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Allen Clapp is a man obviously and sickeningly in love. As the leader of San Francisco hipster pop ensemble the Orange Peels, Clapp employs not only a couple of his high school buddies on guitar and drums but also his bass-playing wife, Jill Pries. And in this case, familiarity breeds anything but contempt. On the wispy “indie classic” (in other words, you’ve probably never heard it) “Mystery Lawn,” Clapp tracks his affection for Pries straight from their grade-school days, when he “got beat up in PE,” right through, oh, about 1992, when “there’s so much going on”: “It’s hard to believe/You ever glanced at me,” he sings with what sounds like genuine amazement. “Hard to believe/We’re sitting here/In the grass/In the sun.”

OK, say it once and get it over with: Awww.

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Like many a lovesick puppy before him, Clapp is an amateur Romantic poet who chooses to profess his ardor by evoking the natural world. In Clapp’s peculiar case, though, that usually means an almost obsessive emphasis on meteorological phenomena. The man likes to talk about the weather. His 1994 debut LP—released under the moniker Allen Clapp and His Orchestra but featuring just Clapp on most instruments—was entitled One Hundred Percent Chance of Rain. And on his latest one-man-band outing, Available Light, nearly every song contains a reference to atmospheric conditions, usually as grist for some kind of dewy, lovey-dovey end-rhyme. “I look into the sky/See clouds passing by/And it’s beautiful,” he sings on the album’s synth-drenched opener, “Beautiful/Drop Me a Line.” The sky is beautiful, you know, like “your eye” which “makes me want to cry.”

And so it goes: On “Whenever We’re Together,” Clapp is “looking out for a change in the weather” because he gets “this feeling whenever we’re together.” Though he does occasionally get off a good one (“She is shining/Just like lightning,” from the comely “So Right,” gets my vote), that usually just means that a genuine eye-roller is right around the corner: “I see the sun/I see the sky/I feel so strange/I don’t know why.”

Moon/spoon/June anyone? With lovesickness, as everyone knows, the afflicted’s powers of articulation are often the first thing to go, and Clapp’s apparently got it bad.

Fortunately, Clapp’s schlockmeistery lyrical tendencies are offset by a penchant for sweet tunesmithery and a knack for getting to the good parts quickly. At its best, his music sounds like some stray AM-radio signal left over from 1976, all drippy words and easy hooks—if occasionally too easy. Yep, Clapp does channel such perennially in-vogue pop icons as Brian Wilson (check the tight vocal harmonies on “Tumble and Fall”) and Burt Bacharach (check the meticulously overarranged “Whenever We’re Together”). But mostly he seems enamored of the golden age of singer-songwriter pop, when proudly wimpy, ahem, talent such as David Gates, Stephen Bishop, and the mighty Andrew Gold strode the earth like, well, like the second-rate imitators they were.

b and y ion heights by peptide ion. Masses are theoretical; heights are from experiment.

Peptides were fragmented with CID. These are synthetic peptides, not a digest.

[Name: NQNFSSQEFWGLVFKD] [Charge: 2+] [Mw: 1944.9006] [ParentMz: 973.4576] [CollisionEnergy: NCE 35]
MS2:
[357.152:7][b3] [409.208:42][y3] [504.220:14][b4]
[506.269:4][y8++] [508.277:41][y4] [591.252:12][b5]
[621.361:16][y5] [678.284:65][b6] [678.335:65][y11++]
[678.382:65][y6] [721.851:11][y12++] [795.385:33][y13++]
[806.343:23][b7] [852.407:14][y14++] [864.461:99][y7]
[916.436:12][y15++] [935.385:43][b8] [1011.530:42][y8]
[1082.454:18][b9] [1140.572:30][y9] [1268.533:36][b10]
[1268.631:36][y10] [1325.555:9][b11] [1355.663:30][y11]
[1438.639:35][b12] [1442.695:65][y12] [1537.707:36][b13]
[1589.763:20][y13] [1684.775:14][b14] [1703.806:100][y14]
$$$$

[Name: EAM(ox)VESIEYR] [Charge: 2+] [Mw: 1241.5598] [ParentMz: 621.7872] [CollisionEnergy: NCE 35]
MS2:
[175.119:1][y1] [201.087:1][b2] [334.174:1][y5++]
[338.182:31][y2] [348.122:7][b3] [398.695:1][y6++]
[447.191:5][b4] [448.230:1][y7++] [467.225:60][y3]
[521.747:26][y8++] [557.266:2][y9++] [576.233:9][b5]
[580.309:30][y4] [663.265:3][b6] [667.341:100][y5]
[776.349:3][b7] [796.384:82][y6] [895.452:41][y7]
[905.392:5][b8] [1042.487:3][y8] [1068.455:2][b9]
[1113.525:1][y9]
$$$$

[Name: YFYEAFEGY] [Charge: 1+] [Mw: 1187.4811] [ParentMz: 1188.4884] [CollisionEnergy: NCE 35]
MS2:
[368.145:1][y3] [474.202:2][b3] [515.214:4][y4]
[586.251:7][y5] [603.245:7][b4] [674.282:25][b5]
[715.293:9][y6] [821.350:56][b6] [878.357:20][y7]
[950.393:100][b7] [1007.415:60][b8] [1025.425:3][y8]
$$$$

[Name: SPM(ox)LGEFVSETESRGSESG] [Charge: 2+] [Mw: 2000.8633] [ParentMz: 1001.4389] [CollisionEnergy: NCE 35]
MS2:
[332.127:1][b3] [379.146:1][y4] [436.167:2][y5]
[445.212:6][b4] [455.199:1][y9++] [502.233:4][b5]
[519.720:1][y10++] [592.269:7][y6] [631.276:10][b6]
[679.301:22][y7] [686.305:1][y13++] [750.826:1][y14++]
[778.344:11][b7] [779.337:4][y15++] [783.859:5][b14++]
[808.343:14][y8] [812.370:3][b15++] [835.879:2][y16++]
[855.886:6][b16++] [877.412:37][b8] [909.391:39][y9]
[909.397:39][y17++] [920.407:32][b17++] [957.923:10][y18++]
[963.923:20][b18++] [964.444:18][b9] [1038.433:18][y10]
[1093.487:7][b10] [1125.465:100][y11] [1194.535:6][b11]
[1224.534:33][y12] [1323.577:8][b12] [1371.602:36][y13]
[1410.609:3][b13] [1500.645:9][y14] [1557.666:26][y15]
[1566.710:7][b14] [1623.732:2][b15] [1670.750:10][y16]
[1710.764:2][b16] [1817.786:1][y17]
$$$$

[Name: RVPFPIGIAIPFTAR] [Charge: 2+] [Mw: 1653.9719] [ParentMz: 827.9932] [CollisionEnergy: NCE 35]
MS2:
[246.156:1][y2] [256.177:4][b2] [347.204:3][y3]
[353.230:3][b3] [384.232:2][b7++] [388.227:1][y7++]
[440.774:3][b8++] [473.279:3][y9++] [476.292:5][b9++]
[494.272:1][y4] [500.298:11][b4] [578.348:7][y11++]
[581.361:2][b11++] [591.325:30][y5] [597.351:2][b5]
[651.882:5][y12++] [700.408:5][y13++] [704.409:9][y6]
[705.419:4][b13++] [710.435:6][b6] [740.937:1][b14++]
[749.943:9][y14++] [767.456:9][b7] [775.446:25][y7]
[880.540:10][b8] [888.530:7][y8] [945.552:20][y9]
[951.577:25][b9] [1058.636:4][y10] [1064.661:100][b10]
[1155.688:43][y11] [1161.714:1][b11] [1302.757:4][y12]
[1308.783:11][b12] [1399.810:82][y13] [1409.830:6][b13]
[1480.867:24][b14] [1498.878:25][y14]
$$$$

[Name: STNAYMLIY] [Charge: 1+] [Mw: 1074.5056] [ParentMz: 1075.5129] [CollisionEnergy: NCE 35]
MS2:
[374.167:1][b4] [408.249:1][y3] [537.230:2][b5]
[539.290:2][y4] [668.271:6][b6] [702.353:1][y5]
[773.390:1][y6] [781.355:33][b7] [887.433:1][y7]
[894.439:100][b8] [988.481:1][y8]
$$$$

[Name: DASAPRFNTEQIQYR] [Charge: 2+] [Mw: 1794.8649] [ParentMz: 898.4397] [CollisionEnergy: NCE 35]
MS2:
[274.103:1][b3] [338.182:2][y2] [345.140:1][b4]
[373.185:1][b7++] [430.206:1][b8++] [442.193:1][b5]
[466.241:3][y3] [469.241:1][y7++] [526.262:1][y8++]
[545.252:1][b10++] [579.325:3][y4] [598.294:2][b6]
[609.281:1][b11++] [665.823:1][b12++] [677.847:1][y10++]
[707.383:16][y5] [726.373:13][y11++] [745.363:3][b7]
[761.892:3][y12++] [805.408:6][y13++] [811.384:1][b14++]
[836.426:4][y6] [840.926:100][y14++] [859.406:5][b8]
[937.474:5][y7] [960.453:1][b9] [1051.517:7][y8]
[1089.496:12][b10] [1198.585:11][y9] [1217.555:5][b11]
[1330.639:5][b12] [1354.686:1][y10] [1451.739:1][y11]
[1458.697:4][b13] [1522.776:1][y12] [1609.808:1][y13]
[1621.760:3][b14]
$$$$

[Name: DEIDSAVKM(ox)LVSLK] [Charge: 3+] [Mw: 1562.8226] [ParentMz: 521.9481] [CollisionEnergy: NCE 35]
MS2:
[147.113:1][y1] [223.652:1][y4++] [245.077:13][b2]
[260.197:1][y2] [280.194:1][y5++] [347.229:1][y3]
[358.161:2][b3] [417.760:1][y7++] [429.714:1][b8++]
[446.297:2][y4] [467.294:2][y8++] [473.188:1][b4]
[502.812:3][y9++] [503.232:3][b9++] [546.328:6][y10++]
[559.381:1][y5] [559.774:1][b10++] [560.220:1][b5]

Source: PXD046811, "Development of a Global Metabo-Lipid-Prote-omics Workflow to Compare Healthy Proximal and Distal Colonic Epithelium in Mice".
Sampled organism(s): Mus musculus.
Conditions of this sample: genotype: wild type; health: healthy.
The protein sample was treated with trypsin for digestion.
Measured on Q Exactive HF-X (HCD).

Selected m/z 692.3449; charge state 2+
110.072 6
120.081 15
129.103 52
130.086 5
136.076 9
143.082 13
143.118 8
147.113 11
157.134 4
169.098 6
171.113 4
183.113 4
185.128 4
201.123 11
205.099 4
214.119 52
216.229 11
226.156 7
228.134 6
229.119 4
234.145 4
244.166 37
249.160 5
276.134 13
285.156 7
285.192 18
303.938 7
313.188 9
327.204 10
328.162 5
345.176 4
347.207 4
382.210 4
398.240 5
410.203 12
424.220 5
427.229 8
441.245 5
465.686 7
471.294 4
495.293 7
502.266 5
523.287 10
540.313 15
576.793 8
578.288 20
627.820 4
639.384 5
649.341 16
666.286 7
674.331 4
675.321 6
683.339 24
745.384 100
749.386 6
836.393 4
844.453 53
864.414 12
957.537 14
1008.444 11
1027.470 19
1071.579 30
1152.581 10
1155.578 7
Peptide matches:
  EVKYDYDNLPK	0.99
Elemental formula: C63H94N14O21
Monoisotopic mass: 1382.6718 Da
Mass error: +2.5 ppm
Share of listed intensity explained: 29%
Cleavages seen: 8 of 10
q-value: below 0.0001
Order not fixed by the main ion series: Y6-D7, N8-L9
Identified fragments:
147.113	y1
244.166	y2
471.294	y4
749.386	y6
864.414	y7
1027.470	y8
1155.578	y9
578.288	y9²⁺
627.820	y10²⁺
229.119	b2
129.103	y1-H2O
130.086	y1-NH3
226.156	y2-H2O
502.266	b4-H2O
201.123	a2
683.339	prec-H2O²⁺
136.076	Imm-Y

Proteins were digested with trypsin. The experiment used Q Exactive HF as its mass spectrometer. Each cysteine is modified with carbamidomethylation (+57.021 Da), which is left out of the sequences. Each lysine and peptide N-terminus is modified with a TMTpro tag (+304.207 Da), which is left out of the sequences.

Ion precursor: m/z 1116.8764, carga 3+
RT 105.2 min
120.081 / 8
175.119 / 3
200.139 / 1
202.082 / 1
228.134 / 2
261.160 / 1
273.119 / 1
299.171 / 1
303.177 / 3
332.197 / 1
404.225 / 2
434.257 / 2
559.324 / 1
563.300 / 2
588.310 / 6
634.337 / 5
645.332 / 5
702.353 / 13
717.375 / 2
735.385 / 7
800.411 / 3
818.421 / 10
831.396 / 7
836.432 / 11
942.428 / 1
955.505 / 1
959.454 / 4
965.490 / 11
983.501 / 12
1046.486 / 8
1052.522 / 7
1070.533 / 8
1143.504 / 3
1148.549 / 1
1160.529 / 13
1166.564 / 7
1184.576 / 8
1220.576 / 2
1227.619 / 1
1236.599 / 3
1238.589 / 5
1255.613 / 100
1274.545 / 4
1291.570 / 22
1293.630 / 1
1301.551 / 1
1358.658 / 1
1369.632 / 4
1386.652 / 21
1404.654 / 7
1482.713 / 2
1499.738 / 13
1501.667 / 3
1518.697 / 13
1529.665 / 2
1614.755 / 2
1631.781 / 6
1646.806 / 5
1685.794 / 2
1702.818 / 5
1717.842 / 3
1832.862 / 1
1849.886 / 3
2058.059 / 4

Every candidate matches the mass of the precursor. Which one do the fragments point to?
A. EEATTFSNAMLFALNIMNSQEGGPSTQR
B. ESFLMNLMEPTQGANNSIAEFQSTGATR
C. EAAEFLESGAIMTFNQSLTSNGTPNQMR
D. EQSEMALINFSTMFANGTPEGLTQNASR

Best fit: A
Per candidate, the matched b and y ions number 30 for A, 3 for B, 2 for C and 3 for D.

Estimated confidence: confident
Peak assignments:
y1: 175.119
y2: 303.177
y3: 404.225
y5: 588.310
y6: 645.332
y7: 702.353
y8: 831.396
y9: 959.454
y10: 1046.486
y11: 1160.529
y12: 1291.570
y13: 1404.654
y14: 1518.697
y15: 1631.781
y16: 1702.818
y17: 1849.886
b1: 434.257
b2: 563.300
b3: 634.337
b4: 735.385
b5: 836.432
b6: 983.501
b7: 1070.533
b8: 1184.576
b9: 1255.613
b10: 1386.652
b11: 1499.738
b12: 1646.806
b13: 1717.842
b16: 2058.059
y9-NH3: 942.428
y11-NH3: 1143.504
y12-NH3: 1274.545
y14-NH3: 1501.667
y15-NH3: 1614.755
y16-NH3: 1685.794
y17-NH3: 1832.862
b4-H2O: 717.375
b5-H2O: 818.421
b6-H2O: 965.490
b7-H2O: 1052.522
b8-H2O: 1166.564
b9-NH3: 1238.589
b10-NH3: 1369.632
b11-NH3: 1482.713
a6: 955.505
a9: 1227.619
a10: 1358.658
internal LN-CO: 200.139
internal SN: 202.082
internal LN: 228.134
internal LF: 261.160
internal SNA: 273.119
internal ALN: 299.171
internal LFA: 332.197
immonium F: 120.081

Clapp, however, is a first-rate imitator, and in addition to all the aforementioned, he’s also got a thing or two for the Beatles, Elton John, and, especially, Todd Rundgren, whose voice Clapp’s closely resembles. Remaining members of the Todd-Is-God contingent will recall a terrific little minor masterpiece from the bicentennial year called Faithful, wherein Rundgren paid painstaking homage to some of his favorites by offering up near-letter-perfect re-creations of songs such as “Good Vibrations” and “If 6 Was 9” on the LP’s A side and carbon-copied semioriginals on the B. Clapp’s disc is similar in unreconstructed spirit, but it doesn’t go quite that far. After all, his main muses are his wife and the weather. Nonetheless, most of Available Light’s best songs do sound, shall we say, hauntingly familiar, like low-budget variations on tried-and-true MOR tricks, most of which are fairly impressive.

“Not Gonna Fake It,” for instance, could easily be just a top-notch Bread knockoff, complete with a verse section that recalls that band’s huge, saccharine-infused hit “Lost Without Your Love” (you know, as in “Life without you isn’t worth the trouble of”). But when the Bee Gees-style backing vocals chime in and Clapp uncorks a chorus worthy of Year of the Cat-period Al Stewart (yes, it’s that good), you know you’re in the presence of some genuine pop-music alchemy. Sure, there’s the obligatory noting of barometric pressure (“I never thought love could be so strange/But something in the air suggested change”), but Clapp’s hesitant Fender Rhodes riffing and his bell-clear voice provide pretty compelling distractions.

That’s also true of the delicate “Open Door,” which sounds like a premarriage mash note written in a heightened state of junior-high ecstasy, and “While There’s Still Time,” a jangling folk-rocker replete with machine-gun drums and a big ol’ synth riff nicked from the heart of the Rockford Files theme song. Even better is the pop-gospel number “Big Bright Shiny Yellow Sun,” on which Clapp sounds as if he’d like to teach the world to sing in big, bright, shiny harmony. Naturally, he does just that on the inanely hummable “Just Like Yesterday,” whose title either amounts to truth in advertising or a coy effort at pre-emptive self-criticism.

But despite its obvious borrowings, Available Light usually adds

up to more than the sum of its

parts, with Clapp checking his goofy have-a-nice-day aesthetic with plenty of romantic melancholy. Love still hurts, after all, and even weather nerds sometimes get the rainy-day blues. CP

Clapp performs with the Orange Peels at 8:30 p.m. Monday, June 24, at Iota, 2832 Wilson Blvd., Arlington. For more information, call (703) 522-8340.